- History of the Forex Markets
- The Development of the Eurodollar Market
- Understanding Spot FX Transactions
- Forex Trading: Reading FX Quotes
- Forex Quotes: Pips and the Big Figure
- Forex: Bid and Offer Rates
- Bid-Offer Spreads and the Market Position
- Forex Rates: Understanding Cross Rates
- Cross Rates and Different Base Currencies
- Common Practices in Foreign Exchange Markets
- Foreign Exchange Market Participants
Understanding Spot FX Transactions
Spot Transaction: Definition
A spot FX transaction is a purchase or sale of one currency for another, for delivery usually two business days after the dealing date (the date on which the contract is made).
Value Date for Spot Transactions
The exchange rate at which a spot transaction is made is the ‘spot rate’, because this is the day when each party to the transaction will deliver the funds with good value to the counterparty’s account.
Business days do not include Saturdays, Sundays or bank holidays in either of the countries of the two currencies concerned.
If a spot deal is made on Monday, Tuesday or Wednesday, delivery (value date) will be two days later on Wednesday, Thursday or Friday respectively.
If a spot deal is made on Thursday or Friday, delivery will be two business days later on Monday, or Tuesday respectively.
- If the spot date falls on a public holiday in one of the centers of the two currencies involved, spot settlement is deferred and the next working day is taken as the value date. This must be the case, because settlement in any currency takes place in that currencies country of origin. For example, if a spot USD/EUR deal is transacted on Tuesday 26 November, it would be normally be for value Thursday 28 November. If this date is a holiday in Germany or the US however, all USD/EUR spot transactions on Tuesday 26 November are for value Friday 29 November.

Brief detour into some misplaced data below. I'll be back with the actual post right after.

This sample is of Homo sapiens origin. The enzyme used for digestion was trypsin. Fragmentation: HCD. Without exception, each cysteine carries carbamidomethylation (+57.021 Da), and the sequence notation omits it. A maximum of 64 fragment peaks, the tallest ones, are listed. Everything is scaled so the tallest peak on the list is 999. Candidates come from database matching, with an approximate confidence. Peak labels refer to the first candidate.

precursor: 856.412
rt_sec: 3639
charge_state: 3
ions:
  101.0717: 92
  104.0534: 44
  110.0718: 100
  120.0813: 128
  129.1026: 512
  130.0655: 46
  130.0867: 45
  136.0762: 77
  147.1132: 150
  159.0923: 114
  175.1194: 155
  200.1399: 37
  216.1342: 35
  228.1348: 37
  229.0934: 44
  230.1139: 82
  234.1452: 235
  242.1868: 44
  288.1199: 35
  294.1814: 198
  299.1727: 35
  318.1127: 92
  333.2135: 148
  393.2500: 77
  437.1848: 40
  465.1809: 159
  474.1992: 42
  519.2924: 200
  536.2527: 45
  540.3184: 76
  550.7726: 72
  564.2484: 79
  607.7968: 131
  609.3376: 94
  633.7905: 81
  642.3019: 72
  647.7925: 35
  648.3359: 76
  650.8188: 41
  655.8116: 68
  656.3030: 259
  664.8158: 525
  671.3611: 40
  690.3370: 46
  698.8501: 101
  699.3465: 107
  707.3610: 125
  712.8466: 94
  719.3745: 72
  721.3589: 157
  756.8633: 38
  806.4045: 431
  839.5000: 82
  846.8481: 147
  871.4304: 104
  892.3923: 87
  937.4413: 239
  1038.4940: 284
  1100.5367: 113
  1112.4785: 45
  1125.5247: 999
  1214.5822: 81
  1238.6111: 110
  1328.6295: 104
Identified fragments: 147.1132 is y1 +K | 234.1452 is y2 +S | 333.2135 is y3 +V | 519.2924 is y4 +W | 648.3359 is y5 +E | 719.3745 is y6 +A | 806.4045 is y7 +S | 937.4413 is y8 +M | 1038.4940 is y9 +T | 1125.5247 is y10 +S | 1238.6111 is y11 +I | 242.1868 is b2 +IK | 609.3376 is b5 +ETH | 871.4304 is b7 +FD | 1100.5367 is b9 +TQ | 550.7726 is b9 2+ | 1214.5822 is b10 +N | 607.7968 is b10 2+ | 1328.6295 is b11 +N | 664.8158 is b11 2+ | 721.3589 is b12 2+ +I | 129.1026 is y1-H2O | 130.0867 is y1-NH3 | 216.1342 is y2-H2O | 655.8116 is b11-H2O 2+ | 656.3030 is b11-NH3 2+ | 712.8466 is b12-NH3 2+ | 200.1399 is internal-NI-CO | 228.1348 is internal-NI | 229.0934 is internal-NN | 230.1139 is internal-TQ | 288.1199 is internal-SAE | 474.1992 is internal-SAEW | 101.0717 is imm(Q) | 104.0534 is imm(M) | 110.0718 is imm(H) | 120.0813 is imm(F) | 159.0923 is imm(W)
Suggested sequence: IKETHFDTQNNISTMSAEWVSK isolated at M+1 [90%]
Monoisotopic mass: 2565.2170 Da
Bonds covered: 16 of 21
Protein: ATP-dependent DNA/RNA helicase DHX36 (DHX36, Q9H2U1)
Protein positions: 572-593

There are some exceptions to the general rule:
A transaction in USD/CAD is for immediate settlement usually implies delivery on the next working day after the dealing day. This is referred to as ‘Funds’. The large volume of foreign exchange between these two currencies has led to the evolution of an efficient system, and there is no time difference between the main money centers, New York and Toronto. A spot price (value two working days after the dealing date, as usual) can normally requested as an alternative to Funds.
FX markets in the Middle East are closed on Friday but open on Saturdays. A USD/SAR transaction could therefore have a split settlement date, with the US dollars delivered on the Friday and the Saudi riyals delivered on the Saturday.
The spot value date for cross-currency deals (transactions involving two currencies not including the US dollar) might be deferred by the US public holidays.